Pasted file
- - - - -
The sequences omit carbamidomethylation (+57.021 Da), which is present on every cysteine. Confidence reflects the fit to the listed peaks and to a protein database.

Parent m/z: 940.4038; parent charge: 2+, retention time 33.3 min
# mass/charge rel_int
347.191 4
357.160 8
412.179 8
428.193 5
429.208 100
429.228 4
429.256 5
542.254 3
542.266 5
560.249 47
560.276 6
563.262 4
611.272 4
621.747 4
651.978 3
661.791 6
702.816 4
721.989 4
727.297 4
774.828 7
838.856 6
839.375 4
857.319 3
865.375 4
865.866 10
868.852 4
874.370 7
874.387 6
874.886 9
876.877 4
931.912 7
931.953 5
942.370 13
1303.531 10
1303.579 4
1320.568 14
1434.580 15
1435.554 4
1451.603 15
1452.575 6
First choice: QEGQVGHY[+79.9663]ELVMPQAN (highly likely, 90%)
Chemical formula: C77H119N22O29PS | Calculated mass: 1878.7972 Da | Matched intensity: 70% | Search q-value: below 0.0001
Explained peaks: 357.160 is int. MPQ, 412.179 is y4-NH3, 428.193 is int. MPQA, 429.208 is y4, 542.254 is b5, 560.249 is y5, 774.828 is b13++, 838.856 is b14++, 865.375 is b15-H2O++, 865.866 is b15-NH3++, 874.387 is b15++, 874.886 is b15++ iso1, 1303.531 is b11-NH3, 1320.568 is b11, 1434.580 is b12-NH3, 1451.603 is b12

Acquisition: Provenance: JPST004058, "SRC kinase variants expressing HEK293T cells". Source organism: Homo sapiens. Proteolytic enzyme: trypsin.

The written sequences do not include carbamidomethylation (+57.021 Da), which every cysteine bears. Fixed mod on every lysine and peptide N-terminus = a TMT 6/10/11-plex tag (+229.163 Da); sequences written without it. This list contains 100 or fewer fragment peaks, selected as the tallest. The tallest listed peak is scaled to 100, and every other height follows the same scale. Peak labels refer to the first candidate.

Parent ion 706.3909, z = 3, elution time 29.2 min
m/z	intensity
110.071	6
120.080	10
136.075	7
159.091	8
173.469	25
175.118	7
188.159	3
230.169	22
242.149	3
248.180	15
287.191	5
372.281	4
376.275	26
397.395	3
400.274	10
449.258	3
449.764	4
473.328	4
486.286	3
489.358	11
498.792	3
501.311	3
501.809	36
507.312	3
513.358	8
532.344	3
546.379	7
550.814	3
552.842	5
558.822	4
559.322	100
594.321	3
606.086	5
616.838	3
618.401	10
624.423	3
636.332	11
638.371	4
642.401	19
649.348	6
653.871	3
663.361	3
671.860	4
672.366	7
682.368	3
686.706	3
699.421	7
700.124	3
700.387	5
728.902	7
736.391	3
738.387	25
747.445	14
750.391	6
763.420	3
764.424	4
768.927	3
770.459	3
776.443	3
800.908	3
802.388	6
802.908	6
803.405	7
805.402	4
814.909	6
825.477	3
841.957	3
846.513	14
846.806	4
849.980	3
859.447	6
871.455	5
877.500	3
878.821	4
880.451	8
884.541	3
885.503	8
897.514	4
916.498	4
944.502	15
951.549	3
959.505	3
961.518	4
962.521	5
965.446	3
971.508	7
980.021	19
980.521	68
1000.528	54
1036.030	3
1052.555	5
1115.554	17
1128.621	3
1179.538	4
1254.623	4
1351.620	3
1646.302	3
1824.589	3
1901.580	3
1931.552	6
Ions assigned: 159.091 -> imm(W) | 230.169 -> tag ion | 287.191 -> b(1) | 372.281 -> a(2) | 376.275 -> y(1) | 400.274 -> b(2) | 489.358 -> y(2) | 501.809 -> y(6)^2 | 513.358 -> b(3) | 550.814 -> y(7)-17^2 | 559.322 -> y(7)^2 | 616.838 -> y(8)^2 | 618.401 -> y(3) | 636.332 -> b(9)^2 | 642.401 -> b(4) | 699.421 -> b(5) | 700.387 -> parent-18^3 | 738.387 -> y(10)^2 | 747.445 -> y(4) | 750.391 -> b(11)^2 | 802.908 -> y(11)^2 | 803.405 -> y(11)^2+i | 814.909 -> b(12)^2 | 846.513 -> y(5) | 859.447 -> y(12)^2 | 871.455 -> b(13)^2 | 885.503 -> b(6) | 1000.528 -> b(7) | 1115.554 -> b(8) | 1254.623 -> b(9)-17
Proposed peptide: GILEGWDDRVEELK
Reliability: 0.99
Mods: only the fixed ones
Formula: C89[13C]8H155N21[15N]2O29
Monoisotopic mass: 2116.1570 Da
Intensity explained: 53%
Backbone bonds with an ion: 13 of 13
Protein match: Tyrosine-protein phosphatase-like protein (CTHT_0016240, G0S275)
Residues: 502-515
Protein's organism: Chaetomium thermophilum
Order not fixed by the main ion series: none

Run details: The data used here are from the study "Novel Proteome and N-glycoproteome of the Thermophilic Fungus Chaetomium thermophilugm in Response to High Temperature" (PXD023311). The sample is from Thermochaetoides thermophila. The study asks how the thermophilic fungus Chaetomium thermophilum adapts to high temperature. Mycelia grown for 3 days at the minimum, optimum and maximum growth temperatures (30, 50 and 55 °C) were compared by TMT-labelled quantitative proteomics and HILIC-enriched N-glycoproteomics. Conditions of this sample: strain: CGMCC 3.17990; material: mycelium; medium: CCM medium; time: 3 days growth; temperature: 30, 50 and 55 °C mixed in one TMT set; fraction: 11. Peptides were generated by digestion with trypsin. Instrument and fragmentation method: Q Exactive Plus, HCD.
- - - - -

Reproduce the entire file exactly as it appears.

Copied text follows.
The sequences omit carbamidomethylation (+57.021 Da), which is present on every cysteine. Confidence reflects the fit to the listed peaks and to a protein database.

Parent m/z: 940.4038; parent charge: 2+, retention time 33.3 min
# mass/charge rel_int
347.191 4
357.160 8
412.179 8
428.193 5
429.208 100
429.228 4
429.256 5
542.254 3
542.266 5
560.249 47
560.276 6
563.262 4
611.272 4
621.747 4
651.978 3
661.791 6
702.816 4
721.989 4
727.297 4
774.828 7
838.856 6
839.375 4
857.319 3
865.375 4
865.866 10
868.852 4
874.370 7
874.387 6
874.886 9
876.877 4
931.912 7
931.953 5
942.370 13
1303.531 10
1303.579 4
1320.568 14
1434.580 15
1435.554 4
1451.603 15
1452.575 6
First choice: QEGQVGHY[+79.9663]ELVMPQAN (highly likely, 90%)
Chemical formula: C77H119N22O29PS | Calculated mass: 1878.7972 Da | Matched intensity: 70% | Search q-value: below 0.0001
Explained peaks: 357.160 is int. MPQ, 412.179 is y4-NH3, 428.193 is int. MPQA, 429.208 is y4, 542.254 is b5, 560.249 is y5, 774.828 is b13++, 838.856 is b14++, 865.375 is b15-H2O++, 865.866 is b15-NH3++, 874.387 is b15++, 874.886 is b15++ iso1, 1303.531 is b11-NH3, 1320.568 is b11, 1434.580 is b12-NH3, 1451.603 is b12

Acquisition: Provenance: JPST004058, "SRC kinase variants expressing HEK293T cells". Source organism: Homo sapiens. Proteolytic enzyme: trypsin.

The written sequences do not include carbamidomethylation (+57.021 Da), which every cysteine bears. Fixed mod on every lysine and peptide N-terminus = a TMT 6/10/11-plex tag (+229.163 Da); sequences written without it. This list contains 100 or fewer fragment peaks, selected as the tallest. The tallest listed peak is scaled to 100, and every other height follows the same scale. Peak labels refer to the first candidate.

Parent ion 706.3909, z = 3, elution time 29.2 min
m/z	intensity
110.071	6
120.080	10
136.075	7
159.091	8
173.469	25
175.118	7
188.159	3
230.169	22
242.149	3
248.180	15
287.191	5
372.281	4
376.275	26
397.395	3
400.274	10
449.258	3
449.764	4
473.328	4
486.286	3
489.358	11
498.792	3
501.311	3
501.809	36
507.312	3
513.358	8
532.344	3
546.379	7
550.814	3
552.842	5
558.822	4
559.322	100
594.321	3
606.086	5
616.838	3
618.401	10
624.423	3
636.332	11
638.371	4
642.401	19
649.348	6
653.871	3
663.361	3
671.860	4
672.366	7
682.368	3
686.706	3
699.421	7
700.124	3
700.387	5
728.902	7
736.391	3
738.387	25
747.445	14
750.391	6
763.420	3
764.424	4
768.927	3
770.459	3
776.443	3
800.908	3
802.388	6
802.908	6
803.405	7
805.402	4
814.909	6
825.477	3
841.957	3
846.513	14
846.806	4
849.980	3
859.447	6
871.455	5
877.500	3
878.821	4
880.451	8
884.541	3
885.503	8
897.514	4
916.498	4
944.502	15
951.549	3
959.505	3
961.518	4
962.521	5
965.446	3
971.508	7
980.021	19
980.521	68
1000.528	54
1036.030	3
1052.555	5
1115.554	17
1128.621	3
1179.538	4
1254.623	4
1351.620	3
1646.302	3
1824.589	3
1901.580	3
1931.552	6
Ions assigned: 159.091 -> imm(W) | 230.169 -> tag ion | 287.191 -> b(1) | 372.281 -> a(2) | 376.275 -> y(1) | 400.274 -> b(2) | 489.358 -> y(2) | 501.809 -> y(6)^2 | 513.358 -> b(3) | 550.814 -> y(7)-17^2 | 559.322 -> y(7)^2 | 616.838 -> y(8)^2 | 618.401 -> y(3) | 636.332 -> b(9)^2 | 642.401 -> b(4) | 699.421 -> b(5) | 700.387 -> parent-18^3 | 738.387 -> y(10)^2 | 747.445 -> y(4) | 750.391 -> b(11)^2 | 802.908 -> y(11)^2 | 803.405 -> y(11)^2+i | 814.909 -> b(12)^2 | 846.513 -> y(5) | 859.447 -> y(12)^2 | 871.455 -> b(13)^2 | 885.503 -> b(6) | 1000.528 -> b(7) | 1115.554 -> b(8) | 1254.623 -> b(9)-17
Proposed peptide: GILEGWDDRVEELK
Reliability: 0.99
Mods: only the fixed ones
Formula: C89[13C]8H155N21[15N]2O29
Monoisotopic mass: 2116.1570 Da
Intensity explained: 53%
Backbone bonds with an ion: 13 of 13
Protein match: Tyrosine-protein phosphatase-like protein (CTHT_0016240, G0S275)
Residues: 502-515
Protein's organism: Chaetomium thermophilum
Order not fixed by the main ion series: none

Run details: The data used here are from the study "Novel Proteome and N-glycoproteome of the Thermophilic Fungus Chaetomium thermophilugm in Response to High Temperature" (PXD023311). The sample is from Thermochaetoides thermophila. The study asks how the thermophilic fungus Chaetomium thermophilum adapts to high temperature. Mycelia grown for 3 days at the minimum, optimum and maximum growth temperatures (30, 50 and 55 °C) were compared by TMT-labelled quantitative proteomics and HILIC-enriched N-glycoproteomics. Conditions of this sample: strain: CGMCC 3.17990; material: mycelium; medium: CCM medium; time: 3 days growth; temperature: 30, 50 and 55 °C mixed in one TMT set; fraction: 11. Peptides were generated by digestion with trypsin. Instrument and fragmentation method: Q Exactive Plus, HCD.